Is deadheading or driving an empty trailer safe? Since a driver can maneuver a vehicle with a heavy load, it should be easier when the truck doesn’t have that weight. Unfortunately, that is not true.

One study by Science X Network noted that empty trailers were two and a half times more likely to cause a collision. Trucks traveling without any cargo are more unstable due to major changes in their weight distribution.

Braking can be an issue with an unloaded trailer. When a trailer is empty, it has less weight and less traction on the road. When a driver needs to brake, it can be a challenge during braking as the wheels are more likely to lock up. In turn, a vehicle will need more stopping distance on the road. If the driver is inexperienced, they might not know how to apply gradual pressure on the brake. Instead, as they hit the brakes, it could lead to losing control of the truck and slamming into other vehicles.

Also, sudden stops or emergency braking maneuvers become riskier with an empty trailer. In these situations, the truck’s braking system may not respond as intended. The brakes may not be able to provide enough stopping power, or they may overheat and become less effective. Once again, this can increase the risk of accidents, making it more difficult for the driver to maintain vehicle control.

Empty trailers put additional stress on the tires. Since the vehicle’s weight distribution is altered, uneven tire wear results. Uneven tire wear leads to a number of issues, including tire blowouts. Uneven usage can cause the tires to fail suddenly, causing the driver to lose control of the vehicle and jackknife. Tire blowouts are dangerous. Often, they occur without warning, leaving the driver with little time to react and prevent an accident.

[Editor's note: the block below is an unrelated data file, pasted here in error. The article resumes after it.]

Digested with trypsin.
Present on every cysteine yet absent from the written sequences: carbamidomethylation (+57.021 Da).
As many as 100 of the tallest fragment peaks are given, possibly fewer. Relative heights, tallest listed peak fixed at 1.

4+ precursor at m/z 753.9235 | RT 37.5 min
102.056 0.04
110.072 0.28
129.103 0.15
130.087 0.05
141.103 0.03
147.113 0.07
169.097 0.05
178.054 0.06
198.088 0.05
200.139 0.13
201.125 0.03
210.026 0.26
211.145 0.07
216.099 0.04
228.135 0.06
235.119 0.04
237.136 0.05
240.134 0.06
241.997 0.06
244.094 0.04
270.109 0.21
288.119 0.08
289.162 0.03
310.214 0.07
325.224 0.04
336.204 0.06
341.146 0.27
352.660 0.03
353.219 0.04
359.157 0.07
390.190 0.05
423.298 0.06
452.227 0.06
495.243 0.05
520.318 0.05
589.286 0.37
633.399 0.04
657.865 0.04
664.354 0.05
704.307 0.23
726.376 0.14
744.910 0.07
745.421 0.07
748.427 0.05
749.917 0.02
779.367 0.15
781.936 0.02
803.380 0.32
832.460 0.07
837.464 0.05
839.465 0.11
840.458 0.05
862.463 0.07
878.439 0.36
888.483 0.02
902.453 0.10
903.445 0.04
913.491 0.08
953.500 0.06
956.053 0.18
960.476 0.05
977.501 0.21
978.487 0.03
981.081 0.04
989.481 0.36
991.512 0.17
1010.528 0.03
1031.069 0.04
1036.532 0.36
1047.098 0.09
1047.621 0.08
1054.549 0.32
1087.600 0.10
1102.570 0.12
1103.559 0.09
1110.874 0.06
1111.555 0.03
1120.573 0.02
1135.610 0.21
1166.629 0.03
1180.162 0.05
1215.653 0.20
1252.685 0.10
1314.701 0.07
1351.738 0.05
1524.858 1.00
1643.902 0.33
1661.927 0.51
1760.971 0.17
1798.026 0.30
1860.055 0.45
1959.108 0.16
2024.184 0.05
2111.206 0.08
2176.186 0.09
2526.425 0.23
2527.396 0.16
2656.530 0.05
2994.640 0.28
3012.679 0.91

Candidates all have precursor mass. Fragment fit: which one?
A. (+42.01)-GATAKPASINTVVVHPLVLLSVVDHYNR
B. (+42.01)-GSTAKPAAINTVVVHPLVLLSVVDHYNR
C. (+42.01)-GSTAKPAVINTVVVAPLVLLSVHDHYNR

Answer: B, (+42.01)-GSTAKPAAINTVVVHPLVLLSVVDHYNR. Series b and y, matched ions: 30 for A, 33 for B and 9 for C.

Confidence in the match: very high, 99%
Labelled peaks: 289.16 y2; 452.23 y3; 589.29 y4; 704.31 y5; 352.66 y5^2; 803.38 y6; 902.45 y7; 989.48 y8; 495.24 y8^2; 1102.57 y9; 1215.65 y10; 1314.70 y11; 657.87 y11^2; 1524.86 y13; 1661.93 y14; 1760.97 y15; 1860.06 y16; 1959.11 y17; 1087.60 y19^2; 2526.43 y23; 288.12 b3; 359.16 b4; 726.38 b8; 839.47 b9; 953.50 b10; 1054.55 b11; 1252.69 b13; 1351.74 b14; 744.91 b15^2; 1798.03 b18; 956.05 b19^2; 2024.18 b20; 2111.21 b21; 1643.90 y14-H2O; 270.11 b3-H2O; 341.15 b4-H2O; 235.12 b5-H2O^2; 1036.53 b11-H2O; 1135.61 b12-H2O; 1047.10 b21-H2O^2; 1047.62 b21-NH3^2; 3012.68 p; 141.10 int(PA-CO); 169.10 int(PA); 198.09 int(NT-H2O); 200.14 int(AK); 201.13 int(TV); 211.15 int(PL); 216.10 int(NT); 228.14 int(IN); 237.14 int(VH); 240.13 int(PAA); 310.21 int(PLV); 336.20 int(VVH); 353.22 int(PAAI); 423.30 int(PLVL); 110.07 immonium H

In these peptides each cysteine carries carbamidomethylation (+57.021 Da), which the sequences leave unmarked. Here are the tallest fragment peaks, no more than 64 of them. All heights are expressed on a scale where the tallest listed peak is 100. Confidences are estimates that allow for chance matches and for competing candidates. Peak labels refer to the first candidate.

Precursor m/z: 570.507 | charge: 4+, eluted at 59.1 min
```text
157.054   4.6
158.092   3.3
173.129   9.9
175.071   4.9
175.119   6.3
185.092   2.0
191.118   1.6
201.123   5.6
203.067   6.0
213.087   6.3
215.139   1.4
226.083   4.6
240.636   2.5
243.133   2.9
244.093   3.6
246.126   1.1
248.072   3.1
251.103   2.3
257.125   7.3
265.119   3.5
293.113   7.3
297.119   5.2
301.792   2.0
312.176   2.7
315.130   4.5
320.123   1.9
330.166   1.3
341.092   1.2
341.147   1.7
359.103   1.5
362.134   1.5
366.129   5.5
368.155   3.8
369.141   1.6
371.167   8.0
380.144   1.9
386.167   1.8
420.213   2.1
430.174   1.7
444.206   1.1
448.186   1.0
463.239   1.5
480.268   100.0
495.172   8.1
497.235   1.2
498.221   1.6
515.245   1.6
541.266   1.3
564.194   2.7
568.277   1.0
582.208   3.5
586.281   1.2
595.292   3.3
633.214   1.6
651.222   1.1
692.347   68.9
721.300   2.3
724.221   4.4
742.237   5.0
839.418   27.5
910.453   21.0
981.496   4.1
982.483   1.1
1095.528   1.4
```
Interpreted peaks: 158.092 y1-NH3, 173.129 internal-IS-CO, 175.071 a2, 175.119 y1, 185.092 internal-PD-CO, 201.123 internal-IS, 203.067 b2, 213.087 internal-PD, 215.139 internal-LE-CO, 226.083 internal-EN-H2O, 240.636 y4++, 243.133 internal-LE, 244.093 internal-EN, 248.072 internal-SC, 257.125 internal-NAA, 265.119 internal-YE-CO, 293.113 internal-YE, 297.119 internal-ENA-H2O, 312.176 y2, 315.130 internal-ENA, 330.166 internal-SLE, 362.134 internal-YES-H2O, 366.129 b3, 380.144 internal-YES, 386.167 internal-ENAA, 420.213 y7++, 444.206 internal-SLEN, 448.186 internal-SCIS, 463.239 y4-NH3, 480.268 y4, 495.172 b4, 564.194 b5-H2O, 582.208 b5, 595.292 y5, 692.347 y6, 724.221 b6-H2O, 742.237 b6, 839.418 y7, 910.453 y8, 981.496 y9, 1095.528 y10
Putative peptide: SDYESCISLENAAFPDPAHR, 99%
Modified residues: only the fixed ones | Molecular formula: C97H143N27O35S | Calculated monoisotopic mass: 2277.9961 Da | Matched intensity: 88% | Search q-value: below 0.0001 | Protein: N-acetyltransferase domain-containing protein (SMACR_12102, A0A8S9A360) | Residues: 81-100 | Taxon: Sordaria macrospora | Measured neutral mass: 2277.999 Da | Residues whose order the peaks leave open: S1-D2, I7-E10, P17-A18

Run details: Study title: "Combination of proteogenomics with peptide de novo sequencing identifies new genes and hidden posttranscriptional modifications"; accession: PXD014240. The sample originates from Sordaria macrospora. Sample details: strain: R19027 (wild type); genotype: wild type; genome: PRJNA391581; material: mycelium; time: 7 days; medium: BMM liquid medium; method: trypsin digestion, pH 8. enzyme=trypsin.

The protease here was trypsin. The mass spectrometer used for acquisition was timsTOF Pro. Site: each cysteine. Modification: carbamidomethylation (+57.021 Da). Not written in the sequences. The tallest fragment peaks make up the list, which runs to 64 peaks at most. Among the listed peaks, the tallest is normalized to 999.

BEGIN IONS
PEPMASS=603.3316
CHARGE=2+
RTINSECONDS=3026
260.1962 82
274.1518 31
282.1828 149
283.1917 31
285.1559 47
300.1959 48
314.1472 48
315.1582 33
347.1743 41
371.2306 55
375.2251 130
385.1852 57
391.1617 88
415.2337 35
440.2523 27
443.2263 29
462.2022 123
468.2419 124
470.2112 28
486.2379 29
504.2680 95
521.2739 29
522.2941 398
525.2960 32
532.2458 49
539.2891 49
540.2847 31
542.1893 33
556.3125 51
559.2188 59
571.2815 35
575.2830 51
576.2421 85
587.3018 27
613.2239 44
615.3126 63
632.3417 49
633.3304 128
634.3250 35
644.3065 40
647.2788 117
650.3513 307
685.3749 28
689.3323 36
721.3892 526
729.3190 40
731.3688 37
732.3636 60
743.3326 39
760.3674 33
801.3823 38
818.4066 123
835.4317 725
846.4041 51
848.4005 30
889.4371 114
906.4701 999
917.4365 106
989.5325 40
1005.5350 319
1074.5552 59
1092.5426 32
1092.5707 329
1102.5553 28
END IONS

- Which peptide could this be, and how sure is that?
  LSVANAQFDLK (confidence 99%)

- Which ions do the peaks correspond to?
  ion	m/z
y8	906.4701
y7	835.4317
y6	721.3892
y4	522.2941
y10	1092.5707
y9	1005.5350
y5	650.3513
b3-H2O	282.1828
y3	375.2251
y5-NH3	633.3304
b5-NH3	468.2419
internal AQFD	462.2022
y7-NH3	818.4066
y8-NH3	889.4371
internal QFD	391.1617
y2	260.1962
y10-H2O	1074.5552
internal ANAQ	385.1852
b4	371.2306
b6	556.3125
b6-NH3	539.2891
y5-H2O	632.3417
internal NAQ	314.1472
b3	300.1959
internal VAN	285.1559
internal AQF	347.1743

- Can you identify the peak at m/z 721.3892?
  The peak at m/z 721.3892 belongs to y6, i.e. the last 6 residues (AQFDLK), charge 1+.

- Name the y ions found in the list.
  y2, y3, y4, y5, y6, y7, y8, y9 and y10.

These trailers have a higher center of gravity than loaded ones. Once again, that is due to the lack of cargo weight. When a trailer is more top-heavy, it is prone to tipping over. Adding in wind gusts, sudden turns, or abrupt maneuvers increases the risk of rollovers. Rollovers have severe consequences. In many cases, they cause injury or even fatalities to the driver and other road users. Also, they can result in damage to the vehicle and traffic disruptions.

Traveling with an unloaded trailer can cause stress for the driver. The monotony of the route can lead to fatigue, drowsy driving, and reduced alertness. Tired drivers are more prone to making errors and have slower reaction times. The National Highway Traffic Safety Administration reported that 684 people died due to drowsy driving-related crashes. Plus, many drivers are just not trained to handle empty trailers on the roadway.

Learn More About the Dangers of Deadheading

Driving with empty trailers doesn’t always result in an accident. But sometimes, either due to the driver’s recklessness or the trucking company’s negligence, these situations can lead to serious crashes.

At Trucking Injury Law Group, if you have been injured in an accident with a deadhead trailer, we are always here to help you take the next step with your injury case.